Nice try, but the first quotation clearly applies to a severely depressed economy (when central banks can indeed safely hold rates at zero), and the second applies “once we’re no longer in a liquidity trap.”

Some people make a big deal out of the idea that the base is endogenous and central banks control the short term rate.  But (as Nick Rowe keeps pointing out) at a deeper level both the base and short term interest rates are endogenous, set at the level needed to hit the central bank’s broader macroeconomic targets.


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17 Responses to “No, Krugman has not adopted MMT”

  1. Gravatar of Lorenzo from Oz Lorenzo from Oz
    4. June 2013 at 05:42

    MMT makes my head hurt. They appear to go on about being the folk who really “get” history, but ’tis not so.

  2. Gravatar of Bill Woolsey Bill Woolsey
    4. June 2013 at 05:52

    You just don’t get MMT.

    The solution to inflation is price controls.

    The solution to misallocation of resources is central planning.

    There will be shortages of low priority luxuries for the rich, and enough goods and services to provide workers’ needs.

    Interest rates will be near zero so that the capitalists only exploit workers a little.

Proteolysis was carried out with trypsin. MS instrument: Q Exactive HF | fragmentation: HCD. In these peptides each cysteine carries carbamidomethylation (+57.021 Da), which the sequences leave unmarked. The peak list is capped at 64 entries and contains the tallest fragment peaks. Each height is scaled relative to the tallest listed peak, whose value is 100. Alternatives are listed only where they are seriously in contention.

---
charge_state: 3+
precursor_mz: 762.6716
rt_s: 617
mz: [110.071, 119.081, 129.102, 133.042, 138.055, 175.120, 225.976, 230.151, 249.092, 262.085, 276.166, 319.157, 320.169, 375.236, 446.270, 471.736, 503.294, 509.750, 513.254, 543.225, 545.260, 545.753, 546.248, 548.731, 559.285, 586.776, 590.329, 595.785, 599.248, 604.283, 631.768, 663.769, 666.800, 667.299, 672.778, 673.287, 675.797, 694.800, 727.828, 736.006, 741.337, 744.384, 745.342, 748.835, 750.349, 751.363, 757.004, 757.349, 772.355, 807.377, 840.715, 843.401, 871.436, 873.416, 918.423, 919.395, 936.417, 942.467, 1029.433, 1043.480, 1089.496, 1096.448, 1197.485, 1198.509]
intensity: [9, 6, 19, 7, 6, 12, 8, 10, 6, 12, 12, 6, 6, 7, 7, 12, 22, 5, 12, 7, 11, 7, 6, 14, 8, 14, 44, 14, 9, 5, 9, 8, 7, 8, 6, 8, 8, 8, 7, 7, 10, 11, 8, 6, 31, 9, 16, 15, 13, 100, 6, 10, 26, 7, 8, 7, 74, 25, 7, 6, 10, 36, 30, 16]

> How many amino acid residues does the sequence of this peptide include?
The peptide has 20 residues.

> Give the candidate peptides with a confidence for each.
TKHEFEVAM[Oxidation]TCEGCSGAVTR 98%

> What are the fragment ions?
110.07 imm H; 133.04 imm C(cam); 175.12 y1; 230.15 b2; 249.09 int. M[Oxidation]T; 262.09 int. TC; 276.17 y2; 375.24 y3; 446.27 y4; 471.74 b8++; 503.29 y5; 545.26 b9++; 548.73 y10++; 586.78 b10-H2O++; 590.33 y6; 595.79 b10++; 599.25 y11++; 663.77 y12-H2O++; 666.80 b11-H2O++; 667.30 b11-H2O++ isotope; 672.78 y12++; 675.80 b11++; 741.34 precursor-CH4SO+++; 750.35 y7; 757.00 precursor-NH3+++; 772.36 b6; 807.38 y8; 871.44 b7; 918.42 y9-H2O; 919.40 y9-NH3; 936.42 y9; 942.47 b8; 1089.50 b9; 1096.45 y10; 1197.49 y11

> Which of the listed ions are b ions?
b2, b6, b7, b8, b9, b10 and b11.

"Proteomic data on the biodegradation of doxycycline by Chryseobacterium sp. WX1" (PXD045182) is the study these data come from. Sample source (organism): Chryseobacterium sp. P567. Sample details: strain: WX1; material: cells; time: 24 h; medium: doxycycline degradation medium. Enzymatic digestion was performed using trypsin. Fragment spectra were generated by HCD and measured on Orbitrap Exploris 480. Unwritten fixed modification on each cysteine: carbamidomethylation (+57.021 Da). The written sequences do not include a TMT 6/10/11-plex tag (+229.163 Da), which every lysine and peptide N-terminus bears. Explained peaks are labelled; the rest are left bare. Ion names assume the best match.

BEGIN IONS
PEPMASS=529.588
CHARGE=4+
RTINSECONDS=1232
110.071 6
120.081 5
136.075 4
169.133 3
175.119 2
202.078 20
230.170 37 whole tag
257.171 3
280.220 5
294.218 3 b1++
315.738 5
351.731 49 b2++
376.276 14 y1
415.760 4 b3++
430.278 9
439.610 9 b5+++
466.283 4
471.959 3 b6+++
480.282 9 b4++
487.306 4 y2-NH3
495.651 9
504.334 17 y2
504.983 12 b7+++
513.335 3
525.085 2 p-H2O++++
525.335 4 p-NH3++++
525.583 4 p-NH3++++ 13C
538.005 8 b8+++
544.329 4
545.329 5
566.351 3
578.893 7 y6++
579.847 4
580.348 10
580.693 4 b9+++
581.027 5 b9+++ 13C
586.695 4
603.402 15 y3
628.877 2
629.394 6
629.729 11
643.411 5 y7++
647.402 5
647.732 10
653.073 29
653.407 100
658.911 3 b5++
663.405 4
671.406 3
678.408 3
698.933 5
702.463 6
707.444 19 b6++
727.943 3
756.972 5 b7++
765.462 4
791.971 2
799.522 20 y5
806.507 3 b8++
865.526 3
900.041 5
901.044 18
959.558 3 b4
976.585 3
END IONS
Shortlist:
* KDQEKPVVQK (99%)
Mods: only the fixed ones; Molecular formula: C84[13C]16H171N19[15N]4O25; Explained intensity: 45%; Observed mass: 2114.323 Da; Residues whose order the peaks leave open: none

Of course, can the government allocate resources for imperialist attacks on the socialist block and at the same time allocate sufficient resources to provide for the workers needs? Of course not. That’s why we shouldn’t do it.

    Bonds, central banks, inflation, interest–all of that is just capitalist claptrap aimed at exploiting the workers.

  3. Gravatar of ssumner ssumner
    4. June 2013 at 05:55

    Lorenzo and Bill, Can I count on you guys to handle the coming onslaught?

  4. Gravatar of marcus nunes marcus nunes
    4. June 2013 at 06:17

    Scott
    The problem with Krugman is that he ‘makes up’ alternative worlds. An LT world and a non LT world. With that he sows confusion. He´s a master at creating ‘straw worlds’ and ‘straw figures’ to help him convince people of his arguments. Didn´t he paint Hoover as the epitome of the Laissez-faire president?
    http://thefaintofheart.wordpress.com/2013/06/03/poor-hoover/

  5. Gravatar of Becky Hargrove Becky Hargrove